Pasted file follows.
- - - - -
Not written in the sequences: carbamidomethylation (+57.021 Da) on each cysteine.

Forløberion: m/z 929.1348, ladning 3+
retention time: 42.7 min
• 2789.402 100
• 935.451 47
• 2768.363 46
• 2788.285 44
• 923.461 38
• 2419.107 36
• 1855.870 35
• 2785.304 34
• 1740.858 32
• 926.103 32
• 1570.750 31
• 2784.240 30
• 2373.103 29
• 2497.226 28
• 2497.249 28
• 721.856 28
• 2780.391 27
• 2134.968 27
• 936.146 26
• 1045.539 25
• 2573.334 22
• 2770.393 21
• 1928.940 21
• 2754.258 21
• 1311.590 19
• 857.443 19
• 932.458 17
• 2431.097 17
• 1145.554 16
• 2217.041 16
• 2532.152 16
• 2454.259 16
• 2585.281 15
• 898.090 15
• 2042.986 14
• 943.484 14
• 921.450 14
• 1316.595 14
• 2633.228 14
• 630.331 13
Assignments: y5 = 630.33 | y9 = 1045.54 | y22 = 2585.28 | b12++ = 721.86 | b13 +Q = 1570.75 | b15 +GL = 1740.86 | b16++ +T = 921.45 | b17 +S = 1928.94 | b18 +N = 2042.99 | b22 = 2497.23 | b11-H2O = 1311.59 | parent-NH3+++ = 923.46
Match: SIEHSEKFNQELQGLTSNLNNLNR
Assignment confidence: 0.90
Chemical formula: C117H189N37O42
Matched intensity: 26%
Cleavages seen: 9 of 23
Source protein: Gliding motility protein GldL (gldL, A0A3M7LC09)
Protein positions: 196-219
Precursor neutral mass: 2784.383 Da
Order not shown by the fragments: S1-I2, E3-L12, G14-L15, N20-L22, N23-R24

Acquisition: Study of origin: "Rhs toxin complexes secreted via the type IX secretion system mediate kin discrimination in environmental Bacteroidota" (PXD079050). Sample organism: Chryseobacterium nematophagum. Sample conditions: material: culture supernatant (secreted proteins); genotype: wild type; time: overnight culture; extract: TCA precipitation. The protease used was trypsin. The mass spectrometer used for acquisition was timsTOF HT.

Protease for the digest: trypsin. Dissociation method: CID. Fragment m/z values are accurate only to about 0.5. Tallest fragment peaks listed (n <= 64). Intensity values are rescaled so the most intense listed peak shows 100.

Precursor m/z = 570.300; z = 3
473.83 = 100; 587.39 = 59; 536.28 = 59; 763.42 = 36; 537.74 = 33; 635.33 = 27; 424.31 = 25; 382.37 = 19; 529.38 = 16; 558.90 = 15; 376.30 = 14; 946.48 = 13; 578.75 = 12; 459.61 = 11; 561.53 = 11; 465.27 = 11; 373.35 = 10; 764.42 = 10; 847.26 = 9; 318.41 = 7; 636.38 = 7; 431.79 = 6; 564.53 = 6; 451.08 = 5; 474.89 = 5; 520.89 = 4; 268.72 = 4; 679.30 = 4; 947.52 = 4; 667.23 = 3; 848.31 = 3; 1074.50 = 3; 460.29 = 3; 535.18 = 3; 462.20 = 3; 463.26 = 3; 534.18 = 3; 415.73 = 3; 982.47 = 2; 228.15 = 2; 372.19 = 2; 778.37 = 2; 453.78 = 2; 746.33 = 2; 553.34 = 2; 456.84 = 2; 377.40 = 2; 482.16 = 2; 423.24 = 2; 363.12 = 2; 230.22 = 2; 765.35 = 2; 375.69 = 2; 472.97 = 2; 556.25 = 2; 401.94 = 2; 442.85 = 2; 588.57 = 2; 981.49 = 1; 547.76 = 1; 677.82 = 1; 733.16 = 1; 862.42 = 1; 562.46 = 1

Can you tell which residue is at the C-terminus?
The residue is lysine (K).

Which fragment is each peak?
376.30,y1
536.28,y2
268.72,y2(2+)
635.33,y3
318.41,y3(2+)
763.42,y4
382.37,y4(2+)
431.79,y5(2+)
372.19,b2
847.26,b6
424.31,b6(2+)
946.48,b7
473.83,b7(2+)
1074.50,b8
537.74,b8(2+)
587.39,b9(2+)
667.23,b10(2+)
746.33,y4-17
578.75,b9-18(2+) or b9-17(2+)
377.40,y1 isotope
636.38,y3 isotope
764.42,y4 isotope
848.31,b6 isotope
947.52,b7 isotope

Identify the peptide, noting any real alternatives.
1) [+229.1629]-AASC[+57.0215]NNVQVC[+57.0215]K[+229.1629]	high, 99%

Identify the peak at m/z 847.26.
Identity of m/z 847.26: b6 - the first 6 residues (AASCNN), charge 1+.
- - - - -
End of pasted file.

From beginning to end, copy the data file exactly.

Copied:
Not written in the sequences: carbamidomethylation (+57.021 Da) on each cysteine.

Forløberion: m/z 929.1348, ladning 3+
retention time: 42.7 min
• 2789.402 100
• 935.451 47
• 2768.363 46
• 2788.285 44
• 923.461 38
• 2419.107 36
• 1855.870 35
• 2785.304 34
• 1740.858 32
• 926.103 32
• 1570.750 31
• 2784.240 30
• 2373.103 29
• 2497.226 28
• 2497.249 28
• 721.856 28
• 2780.391 27
• 2134.968 27
• 936.146 26
• 1045.539 25
• 2573.334 22
• 2770.393 21
• 1928.940 21
• 2754.258 21
• 1311.590 19
• 857.443 19
• 932.458 17
• 2431.097 17
• 1145.554 16
• 2217.041 16
• 2532.152 16
• 2454.259 16
• 2585.281 15
• 898.090 15
• 2042.986 14
• 943.484 14
• 921.450 14
• 1316.595 14
• 2633.228 14
• 630.331 13
Assignments: y5 = 630.33 | y9 = 1045.54 | y22 = 2585.28 | b12++ = 721.86 | b13 +Q = 1570.75 | b15 +GL = 1740.86 | b16++ +T = 921.45 | b17 +S = 1928.94 | b18 +N = 2042.99 | b22 = 2497.23 | b11-H2O = 1311.59 | parent-NH3+++ = 923.46
Match: SIEHSEKFNQELQGLTSNLNNLNR
Assignment confidence: 0.90
Chemical formula: C117H189N37O42
Matched intensity: 26%
Cleavages seen: 9 of 23
Source protein: Gliding motility protein GldL (gldL, A0A3M7LC09)
Protein positions: 196-219
Precursor neutral mass: 2784.383 Da
Order not shown by the fragments: S1-I2, E3-L12, G14-L15, N20-L22, N23-R24

Acquisition: Study of origin: "Rhs toxin complexes secreted via the type IX secretion system mediate kin discrimination in environmental Bacteroidota" (PXD079050). Sample organism: Chryseobacterium nematophagum. Sample conditions: material: culture supernatant (secreted proteins); genotype: wild type; time: overnight culture; extract: TCA precipitation. The protease used was trypsin. The mass spectrometer used for acquisition was timsTOF HT.

Protease for the digest: trypsin. Dissociation method: CID. Fragment m/z values are accurate only to about 0.5. Tallest fragment peaks listed (n <= 64). Intensity values are rescaled so the most intense listed peak shows 100.

Precursor m/z = 570.300; z = 3
473.83 = 100; 587.39 = 59; 536.28 = 59; 763.42 = 36; 537.74 = 33; 635.33 = 27; 424.31 = 25; 382.37 = 19; 529.38 = 16; 558.90 = 15; 376.30 = 14; 946.48 = 13; 578.75 = 12; 459.61 = 11; 561.53 = 11; 465.27 = 11; 373.35 = 10; 764.42 = 10; 847.26 = 9; 318.41 = 7; 636.38 = 7; 431.79 = 6; 564.53 = 6; 451.08 = 5; 474.89 = 5; 520.89 = 4; 268.72 = 4; 679.30 = 4; 947.52 = 4; 667.23 = 3; 848.31 = 3; 1074.50 = 3; 460.29 = 3; 535.18 = 3; 462.20 = 3; 463.26 = 3; 534.18 = 3; 415.73 = 3; 982.47 = 2; 228.15 = 2; 372.19 = 2; 778.37 = 2; 453.78 = 2; 746.33 = 2; 553.34 = 2; 456.84 = 2; 377.40 = 2; 482.16 = 2; 423.24 = 2; 363.12 = 2; 230.22 = 2; 765.35 = 2; 375.69 = 2; 472.97 = 2; 556.25 = 2; 401.94 = 2; 442.85 = 2; 588.57 = 2; 981.49 = 1; 547.76 = 1; 677.82 = 1; 733.16 = 1; 862.42 = 1; 562.46 = 1

Can you tell which residue is at the C-terminus?
The residue is lysine (K).

Which fragment is each peak?
376.30,y1
536.28,y2
268.72,y2(2+)
635.33,y3
318.41,y3(2+)
763.42,y4
382.37,y4(2+)
431.79,y5(2+)
372.19,b2
847.26,b6
424.31,b6(2+)
946.48,b7
473.83,b7(2+)
1074.50,b8
537.74,b8(2+)
587.39,b9(2+)
667.23,b10(2+)
746.33,y4-17
578.75,b9-18(2+) or b9-17(2+)
377.40,y1 isotope
636.38,y3 isotope
764.42,y4 isotope
848.31,b6 isotope
947.52,b7 isotope

Identify the peptide, noting any real alternatives.
1) [+229.1629]-AASC[+57.0215]NNVQVC[+57.0215]K[+229.1629]	high, 99%

Identify the peak at m/z 847.26.
Identity of m/z 847.26: b6 - the first 6 residues (AASCNN), charge 1+.